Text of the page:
vii W-3.0401 : Theology of the Sacraments 

Edited 3/24/2020 

The Sacraments are the Word of God enacted and sealed in the life of the Church, the body of Christ. They are gracious acts of God, by which Christ Jesus offers his life to us in the power of the Holy Spirit. They are also human acts of gratitude, by which we offer our lives to God in love and service. The Sacraments are both physical signs and spiritual gifts, including words and actions, surrounded by prayer, in the context of the Church’s common worship. They employ ordinary things-the basic elements of water, bread, and wine-in proclaiming the extraordinary love of God. The Reformed tradition recognizes the Sacraments of Baptism and the Lord’s Supper (also called Eucharist or Holy Communion) as having been instituted by the Lord Jesus Christ through the witness of the Scriptures and sustained through the history of the universal Church. 

viii W-3.0409 : Theology of the Lord’s Supper 

The Lord’s Supper (or Eucharist) is the sign and seal of our communion with the crucified and risen Lord. Jesus shared meals with his followers throughout his earthly life and ministry- common suppers, miraculous feasts, and the covenant commemorations of the people of God. Jesus spoke of himself as the bread of life, and the true vine, in whom we are branches. On the night before his death, Jesus shared bread and wine with his disciples. He spoke of the bread and wine as his body and blood, signs of the new covenant and told the disciples to remember him by keeping this feast. On the day of his resurrection, Jesus made himself known to his disciples in the breaking of the bread. The disciples continued to devote themselves to the apostles’ teaching, fellowship, prayers, and the common meal. As Paul wrote, when we share the bread and cup in Jesus’ name, “we who are many are one body” (1 Cor. 10:17). 

The Sacrament of the Lord’s Supper offers an abundant feast of theological meaning, including: thanksgiving to God the Father; remembrance of Jesus Christ; invocation of the Holy Spirit; communion in the body of Christ; and a meal of the realm of God. The Reformed tradition understands the Lord’s Supper to be a sign of God’s covenant. The bread of the Lord’s Supper is linked with the bread of Passover and the gift of manna in the wilderness. The Lord’s Supper thus connects us with God’s saving power and providential care from generation to generation. Like the offering of sacrifices, a sign of Israel’s thanksgiving for God’s faithfulness, the Lord’s Supper is a sacrifice of praise and a sign of our gratitude for God’s steadfast love. The Lord’s Supper represents God’s gracious invitation to an everlasting covenant. The Lord’s Supper also reflects our calling to feed others as we have been fed, and offers a foretaste of that heavenly banquet when God will wipe away every tear and swallow up death forever.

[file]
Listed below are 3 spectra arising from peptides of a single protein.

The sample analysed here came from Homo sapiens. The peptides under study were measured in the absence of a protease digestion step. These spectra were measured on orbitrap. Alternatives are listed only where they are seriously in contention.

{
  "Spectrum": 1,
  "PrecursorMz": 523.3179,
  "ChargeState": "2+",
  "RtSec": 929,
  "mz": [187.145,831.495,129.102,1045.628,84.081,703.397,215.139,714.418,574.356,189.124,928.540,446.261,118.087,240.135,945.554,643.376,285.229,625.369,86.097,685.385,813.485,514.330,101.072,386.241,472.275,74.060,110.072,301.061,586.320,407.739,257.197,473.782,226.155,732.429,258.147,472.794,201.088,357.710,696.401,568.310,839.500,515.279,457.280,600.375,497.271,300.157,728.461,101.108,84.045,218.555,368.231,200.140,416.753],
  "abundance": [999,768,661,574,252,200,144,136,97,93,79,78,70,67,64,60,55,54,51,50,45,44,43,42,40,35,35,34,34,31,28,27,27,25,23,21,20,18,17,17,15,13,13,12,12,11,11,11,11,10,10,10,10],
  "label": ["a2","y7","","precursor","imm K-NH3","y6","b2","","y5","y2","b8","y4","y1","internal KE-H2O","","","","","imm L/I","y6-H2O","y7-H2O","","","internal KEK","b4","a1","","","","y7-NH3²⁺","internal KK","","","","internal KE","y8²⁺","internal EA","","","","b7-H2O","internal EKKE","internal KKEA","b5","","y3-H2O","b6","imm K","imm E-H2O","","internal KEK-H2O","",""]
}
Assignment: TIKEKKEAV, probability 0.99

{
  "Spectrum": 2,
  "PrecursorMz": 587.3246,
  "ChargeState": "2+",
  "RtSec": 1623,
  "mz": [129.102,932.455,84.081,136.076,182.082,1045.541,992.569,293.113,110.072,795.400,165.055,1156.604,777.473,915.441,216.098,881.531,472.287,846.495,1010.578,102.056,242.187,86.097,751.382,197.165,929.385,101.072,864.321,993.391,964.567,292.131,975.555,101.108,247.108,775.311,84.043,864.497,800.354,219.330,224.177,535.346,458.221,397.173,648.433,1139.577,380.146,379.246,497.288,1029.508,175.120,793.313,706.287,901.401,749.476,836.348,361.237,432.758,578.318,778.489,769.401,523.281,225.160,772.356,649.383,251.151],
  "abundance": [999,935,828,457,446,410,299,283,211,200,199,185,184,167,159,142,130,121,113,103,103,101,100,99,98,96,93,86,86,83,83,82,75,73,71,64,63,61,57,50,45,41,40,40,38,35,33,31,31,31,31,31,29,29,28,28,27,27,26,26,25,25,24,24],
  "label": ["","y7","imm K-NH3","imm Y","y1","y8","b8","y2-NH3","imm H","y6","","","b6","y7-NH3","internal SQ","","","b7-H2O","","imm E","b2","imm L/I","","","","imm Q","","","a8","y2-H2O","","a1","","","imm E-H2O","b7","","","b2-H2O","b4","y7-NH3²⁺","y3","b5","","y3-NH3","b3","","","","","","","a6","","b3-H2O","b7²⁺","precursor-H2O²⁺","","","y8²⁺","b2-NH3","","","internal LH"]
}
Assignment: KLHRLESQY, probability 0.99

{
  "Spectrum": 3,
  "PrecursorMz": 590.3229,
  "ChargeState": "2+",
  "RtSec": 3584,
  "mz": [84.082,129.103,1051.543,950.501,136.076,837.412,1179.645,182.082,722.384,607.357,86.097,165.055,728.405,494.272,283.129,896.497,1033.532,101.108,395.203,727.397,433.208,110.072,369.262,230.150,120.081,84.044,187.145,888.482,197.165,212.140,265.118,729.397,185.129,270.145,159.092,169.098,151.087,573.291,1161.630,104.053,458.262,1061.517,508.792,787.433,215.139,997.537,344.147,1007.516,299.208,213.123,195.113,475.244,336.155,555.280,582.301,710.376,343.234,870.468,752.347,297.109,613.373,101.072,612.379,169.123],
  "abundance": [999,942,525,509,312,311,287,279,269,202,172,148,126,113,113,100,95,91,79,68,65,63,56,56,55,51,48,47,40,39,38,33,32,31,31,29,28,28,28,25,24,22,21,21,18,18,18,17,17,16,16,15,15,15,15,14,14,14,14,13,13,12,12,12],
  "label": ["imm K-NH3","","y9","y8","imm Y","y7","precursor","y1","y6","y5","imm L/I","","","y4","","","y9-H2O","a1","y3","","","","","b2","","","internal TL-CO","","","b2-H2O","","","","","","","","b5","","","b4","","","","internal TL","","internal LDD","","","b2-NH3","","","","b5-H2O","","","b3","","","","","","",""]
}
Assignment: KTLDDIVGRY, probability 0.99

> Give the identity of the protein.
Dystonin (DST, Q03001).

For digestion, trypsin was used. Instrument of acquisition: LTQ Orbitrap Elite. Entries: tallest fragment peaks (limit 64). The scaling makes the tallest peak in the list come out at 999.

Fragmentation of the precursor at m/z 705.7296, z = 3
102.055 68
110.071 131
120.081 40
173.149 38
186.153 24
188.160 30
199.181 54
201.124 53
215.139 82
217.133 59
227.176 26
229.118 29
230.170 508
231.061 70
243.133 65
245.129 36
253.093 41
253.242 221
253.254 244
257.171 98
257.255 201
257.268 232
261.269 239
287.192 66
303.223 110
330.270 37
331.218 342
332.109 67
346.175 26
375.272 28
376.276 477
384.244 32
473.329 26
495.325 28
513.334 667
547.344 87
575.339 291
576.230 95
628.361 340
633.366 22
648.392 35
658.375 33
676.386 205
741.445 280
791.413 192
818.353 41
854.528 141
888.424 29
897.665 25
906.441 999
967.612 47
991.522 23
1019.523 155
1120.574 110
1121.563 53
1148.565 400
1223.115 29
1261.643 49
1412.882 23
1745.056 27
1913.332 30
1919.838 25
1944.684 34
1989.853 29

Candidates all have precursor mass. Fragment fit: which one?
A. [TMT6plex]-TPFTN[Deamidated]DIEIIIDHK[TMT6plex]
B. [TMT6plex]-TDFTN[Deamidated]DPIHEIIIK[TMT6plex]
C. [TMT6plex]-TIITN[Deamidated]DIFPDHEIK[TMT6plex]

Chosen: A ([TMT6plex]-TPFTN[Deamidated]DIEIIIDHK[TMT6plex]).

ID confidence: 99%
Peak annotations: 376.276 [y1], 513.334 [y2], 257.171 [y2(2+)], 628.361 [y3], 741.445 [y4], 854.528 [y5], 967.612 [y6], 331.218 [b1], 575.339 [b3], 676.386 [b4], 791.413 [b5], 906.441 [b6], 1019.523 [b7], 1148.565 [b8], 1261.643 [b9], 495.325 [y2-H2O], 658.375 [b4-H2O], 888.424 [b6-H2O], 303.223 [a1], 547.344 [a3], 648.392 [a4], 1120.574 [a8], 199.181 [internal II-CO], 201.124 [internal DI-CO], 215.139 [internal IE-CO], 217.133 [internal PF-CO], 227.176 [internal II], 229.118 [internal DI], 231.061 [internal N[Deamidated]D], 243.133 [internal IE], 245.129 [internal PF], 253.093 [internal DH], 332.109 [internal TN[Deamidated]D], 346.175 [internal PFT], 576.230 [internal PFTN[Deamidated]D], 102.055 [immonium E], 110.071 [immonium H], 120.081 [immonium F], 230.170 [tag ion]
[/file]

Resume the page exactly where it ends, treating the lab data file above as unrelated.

The Lord’s Supper enacts and seals what the Word proclaims: God’s sustaining grace offered to all people. The Lord’s Supper is at once God’s gift of grace, God’s means of grace, and God’s call to respond to that grace. Through the Lord’s Supper, Jesus Christ nourishes us in righteousness, 

Edited 3/24/2020 

faithfulness, and discipleship. Through the Lord’s Supper, the Holy Spirit renews the Church in its identity and sends the Church to mission in the world. 

When we gather at the Lord’s Supper the Spirit draws us into Christ’s presence and unites with the Church in every time and place. We join with all the faithful in heaven and on earth in offering thanksgiving to the triune God. We reaffirm the promises of our baptism and recommit ourselves to love and serve God, one another, and our neighbors in the world. 

The opportunity to eat and drink with Christ is not a right bestowed upon the worthy, but a privilege given to the undeserving who come in faith, repentance, and love. All who come to the table are offered the bread and cup, regardless of their age or understanding. If some of those who come have not yet been baptized, an invitation to baptismal preparation and Baptism should be graciously extended. 

Worshipers prepare themselves to celebrate the Lord’s Supper by putting their trust in Christ, confessing their sin, and seeking reconciliation with God and one another. Even those who doubt may come to the table in order to be assured of God’s love and grace in Jesus Christ. 

The Lord’s Supper shall be celebrated as a regular part of the Service for the Lord’s Day, preceded by the proclamation of the Word, in the gathering of the people of God. When local circumstances call for the Lord’s Supper to be celebrated less frequently, the session may approve other schedules for celebration, in no case less than quarterly. If the Lord’s Supper is celebrated less frequently than on each Lord’s Day, public notice is to be given at least one week in advance so that all may prepare to receive the Sacrament.